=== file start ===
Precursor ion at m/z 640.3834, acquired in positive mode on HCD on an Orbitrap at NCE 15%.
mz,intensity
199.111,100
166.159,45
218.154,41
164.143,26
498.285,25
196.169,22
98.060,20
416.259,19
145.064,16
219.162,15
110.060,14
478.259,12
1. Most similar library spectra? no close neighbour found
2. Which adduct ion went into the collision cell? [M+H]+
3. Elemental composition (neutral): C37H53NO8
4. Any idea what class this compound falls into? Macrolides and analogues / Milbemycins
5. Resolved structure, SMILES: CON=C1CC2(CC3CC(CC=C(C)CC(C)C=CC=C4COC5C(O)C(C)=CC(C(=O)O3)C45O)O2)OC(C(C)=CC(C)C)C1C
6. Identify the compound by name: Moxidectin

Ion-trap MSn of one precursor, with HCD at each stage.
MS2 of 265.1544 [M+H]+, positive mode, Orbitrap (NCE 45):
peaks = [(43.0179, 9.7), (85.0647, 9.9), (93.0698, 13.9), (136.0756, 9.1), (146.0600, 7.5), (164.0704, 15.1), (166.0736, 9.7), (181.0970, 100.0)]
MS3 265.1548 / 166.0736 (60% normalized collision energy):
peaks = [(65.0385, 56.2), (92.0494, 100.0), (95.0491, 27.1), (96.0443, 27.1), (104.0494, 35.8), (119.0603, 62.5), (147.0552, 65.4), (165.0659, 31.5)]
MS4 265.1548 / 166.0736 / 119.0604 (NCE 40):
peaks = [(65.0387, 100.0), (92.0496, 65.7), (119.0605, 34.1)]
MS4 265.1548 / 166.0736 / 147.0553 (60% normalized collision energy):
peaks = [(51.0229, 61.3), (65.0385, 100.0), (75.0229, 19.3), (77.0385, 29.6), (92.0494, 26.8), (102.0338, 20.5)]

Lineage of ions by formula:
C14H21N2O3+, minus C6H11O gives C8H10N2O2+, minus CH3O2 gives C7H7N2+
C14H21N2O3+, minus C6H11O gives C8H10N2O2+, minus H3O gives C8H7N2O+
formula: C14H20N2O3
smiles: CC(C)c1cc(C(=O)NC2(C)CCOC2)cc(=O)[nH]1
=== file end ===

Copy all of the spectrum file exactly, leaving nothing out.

Precursor ion at m/z 640.3834, acquired in positive mode on HCD on an Orbitrap at NCE 15%.
mz,intensity
199.111,100
166.159,45
218.154,41
164.143,26
498.285,25
196.169,22
98.060,20
416.259,19
145.064,16
219.162,15
110.060,14
478.259,12
1. Most similar library spectra? no close neighbour found
2. Which adduct ion went into the collision cell? [M+H]+
3. Elemental composition (neutral): C37H53NO8
4. Any idea what class this compound falls into? Macrolides and analogues / Milbemycins
5. Resolved structure, SMILES: CON=C1CC2(CC3CC(CC=C(C)CC(C)C=CC=C4COC5C(O)C(C)=CC(C(=O)O3)C45O)O2)OC(C(C)=CC(C)C)C1C
6. Identify the compound by name: Moxidectin

Ion-trap MSn of one precursor, with HCD at each stage.
MS2 of 265.1544 [M+H]+, positive mode, Orbitrap (NCE 45):
peaks = [(43.0179, 9.7), (85.0647, 9.9), (93.0698, 13.9), (136.0756, 9.1), (146.0600, 7.5), (164.0704, 15.1), (166.0736, 9.7), (181.0970, 100.0)]
MS3 265.1548 / 166.0736 (60% normalized collision energy):
peaks = [(65.0385, 56.2), (92.0494, 100.0), (95.0491, 27.1), (96.0443, 27.1), (104.0494, 35.8), (119.0603, 62.5), (147.0552, 65.4), (165.0659, 31.5)]
MS4 265.1548 / 166.0736 / 119.0604 (NCE 40):
peaks = [(65.0387, 100.0), (92.0496, 65.7), (119.0605, 34.1)]
MS4 265.1548 / 166.0736 / 147.0553 (60% normalized collision energy):
peaks = [(51.0229, 61.3), (65.0385, 100.0), (75.0229, 19.3), (77.0385, 29.6), (92.0494, 26.8), (102.0338, 20.5)]

Lineage of ions by formula:
C14H21N2O3+, minus C6H11O gives C8H10N2O2+, minus CH3O2 gives C7H7N2+
C14H21N2O3+, minus C6H11O gives C8H10N2O2+, minus H3O gives C8H7N2O+
formula: C14H20N2O3
smiles: CC(C)c1cc(C(=O)NC2(C)CCOC2)cc(=O)[nH]1